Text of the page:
You’ll recognize this one quite quickly, I suspect. This is the one where the abuser is always horrible, always abusive, and probably ugly, while the victim is some angelic being incapable of ever doing anything wrong, and as innocent as the wind-driven snow. This comes from the over-extension of some true principles — abuse is ugly and horrible, and those who are abused aren’t responsible for their own abuse. But the way the myth works out is that one subscribing to it can talk about how much they hate abusers while giving free passes to many abusers because they don’t fit up to the stereotype. A couple of examples of where this can go astray is the case of noted film director Roman Polanski, whose sexual assault of a teen-aged girl was described by comedien Whoopi Goldberg as “not rape-rape,” or the recent under-sentencing of a child molester because the judge thought the case didn’t fit the profile of a molester. Real molesters, like all abusers, are human beings. They aren’t monstrous — the abuse they commit is monstrous. People we know and like commit abuse, as do some of us. Too many of us.
But what about the Immaculate Victim? Avoiding victim-blaming is a good thing, but the problem with this one is that if the one who was abused can be shown to not be perfect, then they aren’t really worthy of sympathy, and their abuse can be ignored. Sometimes, abused people make bad choices, including, sometimes, being violent in response to violence perpetrated against them: fighting back. I don’t advocate fighting back, as retaliatory violence is still voluntary violence that isn’t self-defense, which I see as a bad thing in all cases. But being in an ugly situation can prompt the best of us to make bad decisions, and those who have been abused need our support and help, not our judgment and condemnation.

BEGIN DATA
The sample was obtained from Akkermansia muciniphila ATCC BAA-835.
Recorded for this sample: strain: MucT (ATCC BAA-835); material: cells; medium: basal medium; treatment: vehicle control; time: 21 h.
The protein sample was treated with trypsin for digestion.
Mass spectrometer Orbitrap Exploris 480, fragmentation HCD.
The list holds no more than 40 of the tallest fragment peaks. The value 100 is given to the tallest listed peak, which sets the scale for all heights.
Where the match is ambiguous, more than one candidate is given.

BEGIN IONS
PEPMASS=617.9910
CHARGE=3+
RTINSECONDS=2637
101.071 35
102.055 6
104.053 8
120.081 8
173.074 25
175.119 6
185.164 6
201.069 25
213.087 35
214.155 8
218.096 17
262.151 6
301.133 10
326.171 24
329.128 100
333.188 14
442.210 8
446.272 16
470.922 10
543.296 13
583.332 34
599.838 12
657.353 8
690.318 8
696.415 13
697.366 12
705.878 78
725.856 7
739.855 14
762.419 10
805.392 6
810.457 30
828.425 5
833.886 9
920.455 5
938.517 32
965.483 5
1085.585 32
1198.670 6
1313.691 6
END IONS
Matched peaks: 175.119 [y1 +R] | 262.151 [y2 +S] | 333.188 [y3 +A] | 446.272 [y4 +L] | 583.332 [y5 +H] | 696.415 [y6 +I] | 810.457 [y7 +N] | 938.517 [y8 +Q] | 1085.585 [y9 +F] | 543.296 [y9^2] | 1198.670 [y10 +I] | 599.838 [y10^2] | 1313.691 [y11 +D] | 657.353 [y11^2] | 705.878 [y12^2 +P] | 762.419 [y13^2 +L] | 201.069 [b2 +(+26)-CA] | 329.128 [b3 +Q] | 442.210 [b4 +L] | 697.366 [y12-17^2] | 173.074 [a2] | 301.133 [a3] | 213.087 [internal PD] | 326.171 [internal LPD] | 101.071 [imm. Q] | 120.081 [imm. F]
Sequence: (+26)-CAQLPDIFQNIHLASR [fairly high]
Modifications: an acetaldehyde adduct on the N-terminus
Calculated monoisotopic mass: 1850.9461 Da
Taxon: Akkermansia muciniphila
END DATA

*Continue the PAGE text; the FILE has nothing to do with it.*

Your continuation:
The purpose of these myths is that they enable us to ignore abuse that we see. What we want to do is to not have to see it, because it is ugly, and if we see it, we might need to do something about it. Doing something about it is the better choice, because that’s the only way we change things. And the first thing we need to do about it is to be clear with ourselves about what we are seeing, and that it is abusive (when it is). After that, we can refuse to collude with the denial system that those involved may be caught up in, and support them in making good choices to break out of the abuse and into healthier abuse-free lives.